Genovesa Island, also called Tower, is a collapsed shield volcano whose flooded caldera attracts vast numbers of pelagic seabirds that come here to breed and nest. Inside the submerged crater, you will be surrounded by thousands of great frigatebirds, red-footed boobies, swallow-tailed gulls, Galapagos storm petrels and yellow-crowned night herons that rend the air with a cacophony of squawks. Anchor at Darwin Bay, formed thousands of years ago after the collapse of the volcano's roof to form a huge caldera. Surrounded by vertical cliffs, the bay is an ideal breeding site for the more than two million land and sea birds that congregate on Genovesa. Following the trail up Prince Philip's Steps, walk among colonies of great frigatebirds and red-footed and Nazca boobies to a lava field where storm petrels nest in underground chambers and lava tubes.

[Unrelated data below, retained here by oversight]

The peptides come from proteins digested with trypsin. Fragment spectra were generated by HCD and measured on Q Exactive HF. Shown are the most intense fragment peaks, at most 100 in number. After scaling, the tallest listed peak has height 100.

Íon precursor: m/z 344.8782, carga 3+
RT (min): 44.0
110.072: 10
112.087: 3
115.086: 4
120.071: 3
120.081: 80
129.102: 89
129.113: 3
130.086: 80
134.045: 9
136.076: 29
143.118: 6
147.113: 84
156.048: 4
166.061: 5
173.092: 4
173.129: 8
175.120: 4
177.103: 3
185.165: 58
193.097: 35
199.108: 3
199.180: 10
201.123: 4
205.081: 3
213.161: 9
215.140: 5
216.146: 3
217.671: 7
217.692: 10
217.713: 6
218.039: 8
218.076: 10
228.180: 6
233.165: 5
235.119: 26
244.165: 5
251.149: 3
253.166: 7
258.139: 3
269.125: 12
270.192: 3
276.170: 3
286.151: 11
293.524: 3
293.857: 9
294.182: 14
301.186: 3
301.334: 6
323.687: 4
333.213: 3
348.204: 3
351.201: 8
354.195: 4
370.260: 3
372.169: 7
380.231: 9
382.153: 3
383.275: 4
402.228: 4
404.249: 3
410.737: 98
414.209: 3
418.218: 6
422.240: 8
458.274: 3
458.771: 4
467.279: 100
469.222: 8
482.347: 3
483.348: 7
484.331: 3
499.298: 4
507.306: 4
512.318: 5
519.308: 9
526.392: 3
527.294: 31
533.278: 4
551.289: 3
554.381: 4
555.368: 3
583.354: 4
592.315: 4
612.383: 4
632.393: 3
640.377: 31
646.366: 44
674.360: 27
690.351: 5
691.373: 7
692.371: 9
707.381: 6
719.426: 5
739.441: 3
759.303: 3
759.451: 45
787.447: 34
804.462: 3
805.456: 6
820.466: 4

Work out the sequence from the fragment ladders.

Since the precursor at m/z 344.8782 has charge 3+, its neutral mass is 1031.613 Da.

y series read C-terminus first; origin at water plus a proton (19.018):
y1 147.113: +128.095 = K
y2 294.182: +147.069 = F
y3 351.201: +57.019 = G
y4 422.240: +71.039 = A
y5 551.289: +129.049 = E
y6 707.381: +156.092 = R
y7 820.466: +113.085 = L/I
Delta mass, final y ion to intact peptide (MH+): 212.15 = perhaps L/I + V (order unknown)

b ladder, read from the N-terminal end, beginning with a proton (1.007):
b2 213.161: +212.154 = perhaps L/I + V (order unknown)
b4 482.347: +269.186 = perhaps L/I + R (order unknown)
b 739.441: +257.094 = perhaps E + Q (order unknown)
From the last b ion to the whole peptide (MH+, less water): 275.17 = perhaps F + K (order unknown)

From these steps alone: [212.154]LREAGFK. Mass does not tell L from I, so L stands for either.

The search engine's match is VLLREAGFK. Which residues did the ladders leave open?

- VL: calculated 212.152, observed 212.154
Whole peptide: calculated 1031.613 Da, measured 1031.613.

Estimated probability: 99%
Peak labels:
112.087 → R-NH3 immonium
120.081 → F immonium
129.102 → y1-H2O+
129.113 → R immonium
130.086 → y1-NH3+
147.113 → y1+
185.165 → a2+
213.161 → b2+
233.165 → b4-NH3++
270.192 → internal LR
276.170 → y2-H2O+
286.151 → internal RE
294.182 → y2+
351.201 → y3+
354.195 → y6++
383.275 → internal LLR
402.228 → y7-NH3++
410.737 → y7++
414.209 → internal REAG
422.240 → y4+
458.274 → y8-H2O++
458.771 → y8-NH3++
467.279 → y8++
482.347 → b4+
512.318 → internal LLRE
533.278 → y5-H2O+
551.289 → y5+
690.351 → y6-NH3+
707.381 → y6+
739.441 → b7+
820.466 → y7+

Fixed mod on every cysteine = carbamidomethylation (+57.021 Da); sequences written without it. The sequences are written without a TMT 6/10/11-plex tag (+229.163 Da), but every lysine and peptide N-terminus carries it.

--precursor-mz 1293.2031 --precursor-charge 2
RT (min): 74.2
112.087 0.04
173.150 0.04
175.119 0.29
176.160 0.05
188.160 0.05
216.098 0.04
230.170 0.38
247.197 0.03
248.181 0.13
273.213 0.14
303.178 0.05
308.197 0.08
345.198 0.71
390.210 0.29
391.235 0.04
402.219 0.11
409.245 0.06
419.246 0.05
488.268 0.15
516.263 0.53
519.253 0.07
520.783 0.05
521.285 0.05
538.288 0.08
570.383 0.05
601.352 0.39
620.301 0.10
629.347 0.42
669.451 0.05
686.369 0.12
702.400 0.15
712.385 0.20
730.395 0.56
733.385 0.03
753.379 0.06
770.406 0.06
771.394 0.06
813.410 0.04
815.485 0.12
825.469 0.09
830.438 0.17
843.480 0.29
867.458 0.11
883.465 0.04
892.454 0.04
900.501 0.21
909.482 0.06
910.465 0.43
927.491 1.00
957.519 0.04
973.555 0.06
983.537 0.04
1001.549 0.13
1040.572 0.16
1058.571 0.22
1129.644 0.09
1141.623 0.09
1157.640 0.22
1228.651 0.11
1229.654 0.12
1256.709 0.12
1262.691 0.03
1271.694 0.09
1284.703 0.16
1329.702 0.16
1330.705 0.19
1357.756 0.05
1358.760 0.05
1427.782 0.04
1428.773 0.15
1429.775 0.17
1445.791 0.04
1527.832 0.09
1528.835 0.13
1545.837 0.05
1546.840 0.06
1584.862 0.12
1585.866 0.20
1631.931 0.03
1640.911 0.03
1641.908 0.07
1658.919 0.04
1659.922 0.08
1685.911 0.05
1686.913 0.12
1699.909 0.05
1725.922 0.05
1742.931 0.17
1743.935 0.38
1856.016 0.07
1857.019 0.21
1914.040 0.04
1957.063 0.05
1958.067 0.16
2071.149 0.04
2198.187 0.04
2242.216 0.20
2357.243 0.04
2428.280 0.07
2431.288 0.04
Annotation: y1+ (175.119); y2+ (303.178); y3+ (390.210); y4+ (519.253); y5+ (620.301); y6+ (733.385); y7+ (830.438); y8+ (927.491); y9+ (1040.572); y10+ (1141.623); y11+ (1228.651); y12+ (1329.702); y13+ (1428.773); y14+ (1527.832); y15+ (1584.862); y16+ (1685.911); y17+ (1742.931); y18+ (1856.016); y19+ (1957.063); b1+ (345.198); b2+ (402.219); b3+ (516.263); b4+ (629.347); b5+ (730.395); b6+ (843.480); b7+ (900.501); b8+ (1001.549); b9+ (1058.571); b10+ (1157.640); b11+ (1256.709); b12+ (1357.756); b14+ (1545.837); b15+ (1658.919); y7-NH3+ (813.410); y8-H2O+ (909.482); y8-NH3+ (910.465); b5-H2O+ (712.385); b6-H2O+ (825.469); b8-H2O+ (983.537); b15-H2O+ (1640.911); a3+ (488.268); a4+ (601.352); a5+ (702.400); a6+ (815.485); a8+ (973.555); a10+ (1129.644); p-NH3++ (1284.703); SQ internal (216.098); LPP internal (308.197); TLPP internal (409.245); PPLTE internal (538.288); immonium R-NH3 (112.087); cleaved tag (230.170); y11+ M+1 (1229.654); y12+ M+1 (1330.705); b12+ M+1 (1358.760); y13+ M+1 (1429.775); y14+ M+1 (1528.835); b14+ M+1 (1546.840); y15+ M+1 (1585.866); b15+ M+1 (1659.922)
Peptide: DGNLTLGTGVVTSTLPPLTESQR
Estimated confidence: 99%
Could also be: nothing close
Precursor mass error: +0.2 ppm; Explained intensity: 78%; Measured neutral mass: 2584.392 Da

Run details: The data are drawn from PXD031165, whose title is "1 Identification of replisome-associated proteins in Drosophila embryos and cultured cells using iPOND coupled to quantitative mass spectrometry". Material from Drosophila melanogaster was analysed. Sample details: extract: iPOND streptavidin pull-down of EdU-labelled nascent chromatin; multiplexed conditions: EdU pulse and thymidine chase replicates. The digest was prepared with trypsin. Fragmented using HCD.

After lunch, enjoy the option to do some kayaking, followed by a landing late this afternoon at a coral beach to swim and snorkel.
Land at Las Bachas in the morning, a beautiful white sand beach on Santa Cruz Island. Snorkeling in the azure water reveals a kaleidoscope of fish, while the powdered coral sand is a favorite nesting site for green sea turtles, and pink flamingos often dot the saltwater lagoons. Continue to Cerro Dragon ("Dragon Hill"), one of the best places in the islands to see large land iguanas. Scientists have been working diligently to protect Santa Cruz's native land iguana population from invasive species, and it's not uncommon for travelers and researchers to cross paths on trails among the cacti and Palo Santo forest in the area. Great views are available from atop the small hill, where visitors may also see a variety of birds.